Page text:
Tuesday, March 13, 2012

Lemurs! Aye-ayes! Mammal woodpeckers!????!

Prepare to be assaulted by cute pictures and amazing discoveries! By the end of this post you will never look at the mammal world in the same way.

As I walked into the lemur enclosure during my discovery-filled visit to the Duke Lemur Center as part of the Science Online 2012 conference, I was impressed not only with the lemurs' musky odor but also with their piercing eyes. So intense, so seemingly interested!

Coquerel's Sifaka (mother and child) living large at the Duke Lemur Center. via their Blog

I was privileged with such an up-close view because the lemurs were in their indoor/outdoor enclosures to escape the chilly North Carolina winters. Lemurs are accustomed to the warmer tropical climate of their home island Madagascar. 

The Duke Lemur Center houses the largest colony of lemurs outside of this island nation, and as part of their research and conservation efforts they make sure their lemurs have ample opportunity to "make the sex" (procreate). In fact, I visited in January at the very heart of Coquerel's Sifaka birth season. This unstoppably cute Coquerel's Sifaka baby was born just days before I visited.

I dare you to find a cuter pro-simian primate picture!! via Duke Lemur Center Blog.

Understandably, they wouldn't let me anywhere near the babies, but they did show me these two photos. The puffball of adorableness on the left is a pygmy slow loris (not a lemur, but related) and the craziness on the right is my favorite lemur, an aye-aye. Can you believe the contrast?!

Baby Battle: Pygmy Slow Loris vs. Aye-aye

Cute/crazy-looking babies are only the beginning of the wonders of the lemur world. By studying lemurs' DNA and that of other primates, scientists can tell that lemurs and other African primates parted evolutionary ways around 65 million years ago. Here is what earth looked like back then. No Himalayas!

This was long after Madagascar split off from mainland Africa around 160 million years ago. This fact along with some fossil evidence from Madagascar means that lemurs must have somehow traveled to the island from eastern Africa. The current best guess for how that happened is on rafts of floating vegetation (ref). That's right! Imagine relaxing one sunny day on a luxurious but tenuously attached riverside vegetation mat and BAM, you're off to Madagascar where your DNA will help form a brand new primate suborder.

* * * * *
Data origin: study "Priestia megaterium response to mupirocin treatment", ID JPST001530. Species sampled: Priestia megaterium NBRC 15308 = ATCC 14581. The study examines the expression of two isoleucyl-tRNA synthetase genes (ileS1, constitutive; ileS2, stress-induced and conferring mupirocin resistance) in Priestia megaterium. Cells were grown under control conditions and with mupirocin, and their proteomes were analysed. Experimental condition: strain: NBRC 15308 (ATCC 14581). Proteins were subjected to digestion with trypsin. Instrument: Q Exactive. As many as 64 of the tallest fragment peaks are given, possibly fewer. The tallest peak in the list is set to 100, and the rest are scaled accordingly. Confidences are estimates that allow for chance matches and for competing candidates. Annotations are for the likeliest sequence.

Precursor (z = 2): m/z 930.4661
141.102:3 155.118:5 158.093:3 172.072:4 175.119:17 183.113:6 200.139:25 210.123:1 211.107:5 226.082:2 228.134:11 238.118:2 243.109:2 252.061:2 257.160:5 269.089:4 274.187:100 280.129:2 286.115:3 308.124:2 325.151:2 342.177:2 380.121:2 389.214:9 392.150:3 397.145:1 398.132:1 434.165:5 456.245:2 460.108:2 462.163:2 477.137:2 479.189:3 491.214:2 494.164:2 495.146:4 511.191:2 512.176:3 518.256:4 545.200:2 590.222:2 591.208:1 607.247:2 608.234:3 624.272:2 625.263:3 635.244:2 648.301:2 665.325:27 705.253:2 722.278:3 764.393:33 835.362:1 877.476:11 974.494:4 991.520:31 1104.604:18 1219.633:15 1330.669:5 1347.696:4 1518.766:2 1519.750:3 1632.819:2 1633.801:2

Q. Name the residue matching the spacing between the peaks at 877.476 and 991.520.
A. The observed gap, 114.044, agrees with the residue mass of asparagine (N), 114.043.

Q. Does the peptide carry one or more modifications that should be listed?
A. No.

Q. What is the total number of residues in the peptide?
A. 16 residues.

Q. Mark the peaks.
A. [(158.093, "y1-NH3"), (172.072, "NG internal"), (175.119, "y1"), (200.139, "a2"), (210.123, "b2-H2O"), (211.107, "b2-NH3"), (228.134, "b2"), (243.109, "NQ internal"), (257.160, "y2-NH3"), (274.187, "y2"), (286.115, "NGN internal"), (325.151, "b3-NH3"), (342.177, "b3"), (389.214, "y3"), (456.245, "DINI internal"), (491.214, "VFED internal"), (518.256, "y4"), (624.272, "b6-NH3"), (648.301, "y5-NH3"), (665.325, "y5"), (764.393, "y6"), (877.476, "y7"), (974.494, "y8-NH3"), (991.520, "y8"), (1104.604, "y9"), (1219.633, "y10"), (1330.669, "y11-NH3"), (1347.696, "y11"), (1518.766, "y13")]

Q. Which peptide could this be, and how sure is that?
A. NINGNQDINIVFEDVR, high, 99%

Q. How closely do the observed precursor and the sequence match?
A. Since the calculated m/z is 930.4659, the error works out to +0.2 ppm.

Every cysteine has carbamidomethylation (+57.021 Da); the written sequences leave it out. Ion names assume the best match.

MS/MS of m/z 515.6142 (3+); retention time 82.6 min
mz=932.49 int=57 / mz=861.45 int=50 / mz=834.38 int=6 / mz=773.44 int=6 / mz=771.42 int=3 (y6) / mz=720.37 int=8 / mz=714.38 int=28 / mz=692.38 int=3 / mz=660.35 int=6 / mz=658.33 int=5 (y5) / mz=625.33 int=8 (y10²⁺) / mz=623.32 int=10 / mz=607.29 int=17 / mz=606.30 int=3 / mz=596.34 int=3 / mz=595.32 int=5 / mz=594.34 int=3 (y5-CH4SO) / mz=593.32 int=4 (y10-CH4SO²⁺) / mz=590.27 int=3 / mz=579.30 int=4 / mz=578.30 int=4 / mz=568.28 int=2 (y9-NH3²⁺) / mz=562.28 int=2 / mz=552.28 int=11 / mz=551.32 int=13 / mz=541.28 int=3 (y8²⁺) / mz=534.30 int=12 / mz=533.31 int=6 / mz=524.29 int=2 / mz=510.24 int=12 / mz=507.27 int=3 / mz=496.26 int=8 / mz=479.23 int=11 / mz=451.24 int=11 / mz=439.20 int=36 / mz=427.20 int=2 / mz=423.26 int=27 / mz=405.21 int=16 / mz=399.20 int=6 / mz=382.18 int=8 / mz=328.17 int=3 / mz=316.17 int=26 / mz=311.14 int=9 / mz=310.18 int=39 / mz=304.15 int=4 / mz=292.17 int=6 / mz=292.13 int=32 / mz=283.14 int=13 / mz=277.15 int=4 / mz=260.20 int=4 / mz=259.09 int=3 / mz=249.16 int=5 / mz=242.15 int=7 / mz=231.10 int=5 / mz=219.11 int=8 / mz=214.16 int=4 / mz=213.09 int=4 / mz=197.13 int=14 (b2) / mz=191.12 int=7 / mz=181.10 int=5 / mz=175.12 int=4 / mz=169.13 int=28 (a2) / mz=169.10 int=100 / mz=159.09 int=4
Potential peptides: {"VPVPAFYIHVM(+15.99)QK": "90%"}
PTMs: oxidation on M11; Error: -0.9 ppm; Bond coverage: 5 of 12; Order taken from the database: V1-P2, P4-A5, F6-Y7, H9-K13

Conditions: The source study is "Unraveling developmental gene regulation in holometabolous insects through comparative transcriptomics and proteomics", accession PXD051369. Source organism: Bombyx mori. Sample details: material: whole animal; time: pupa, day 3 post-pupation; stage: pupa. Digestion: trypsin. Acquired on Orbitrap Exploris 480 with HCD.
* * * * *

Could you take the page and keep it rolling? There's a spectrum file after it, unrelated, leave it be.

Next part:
Madagascar's isolation, diverse range of habitats, and lack of big scary predators have allowed lemurs to evolve into a crazy variety of ecological niches--some not typically associated with mammals. This is why the aye-aye is my favorite lemur, because it is the woodpecker of the mammal world.

Not a mammal. via WrenWorks.

The main adaptations it has developed in order to fill this niche are its crazy big ears...

57-day old baby aye-aye. via Duke Lemur Center Blog.

...crazy big teeth...

Aye-aye skeleton. Crazy big teeth. Aye-ayes are the only primate whose teeth continue to grow throughout their lives. This caused scientists to initially misclassify them as rodents instead of primates. via Mammalian Species.

...and crazy long thin fingers.

Look at those fingers! via David Haring.

Notice the extra creep-tacular middle finger! The aye-aye uses this terrific trio of adaptations to tap on trees and listen/feel for the hollow tunnels made underneath the bark by wood-boring beetle larvae. Once located, they gnaw their way in...

Intently gnawing aye-aye. via David Haring.

...and extract their meal with their extra spooky finger (extra spooky stare optional).

Aye-ayes! Woodpeckers of the mammal world! They're AMAZING! In case you remain unconvinced of their awesomeness, I leave you with this:


  1. EVOLUTION IS SO INSANE! Like, why didn't evolution select for the index finger to be the skinny one? Or for all of the fingers to be skinny?

    The story of the lemurs floating to Madagascar reminds me of Polynesians who ended up on Easter Island - how a lot of them left their home islands on canoes over a long period of time, and how most of them probably starved to death. Presumably only a few lucky lemurs made it to Madagascar, and lots more died in the process, right? I wonder if a certain level of suicidal recklessness is built into some successful species - bad for some individuals, but very very good for a lucky few.

    1. Yeah, excellent connection! I really struggle to imaging what was going through the polynesians' minds as they set off into the blue abyss! Presumably a bit more than what was going through the lemurs' minds as they did the same? Who knows.

      There's of course no way to know for sure how many lemurs died floating to madagascar, but presumably lots. The mozambique channel b/w Africa and Madagascar was 350-750 miles wide at the time. Luckily for the lemurs, the climate was different then than it is today, resulting in a prevailing ocean current leading TO Madagascar from Africa, but the voyage must have taken forever.

      The CRAZIEST part is that some living lemur species are able to go into a state of torpor, decreasing their physiological activity and conserving energy. Some people think this ability might be left over from the few ancestors that were able to use it to survive the ocean voyage. NUTS!!!!!

    2. I think the most commonly invoked reasons for the Polynesian migrations are war and famine. I'm not sure which is more insane, the evolution of aye-ayes or getting onto an outrigger, crossing your fingers and hoping you find something.

    3. Woah. Yeah, I guess it takes a crazy event like war or famine to make someone do something so crazy. Intense!!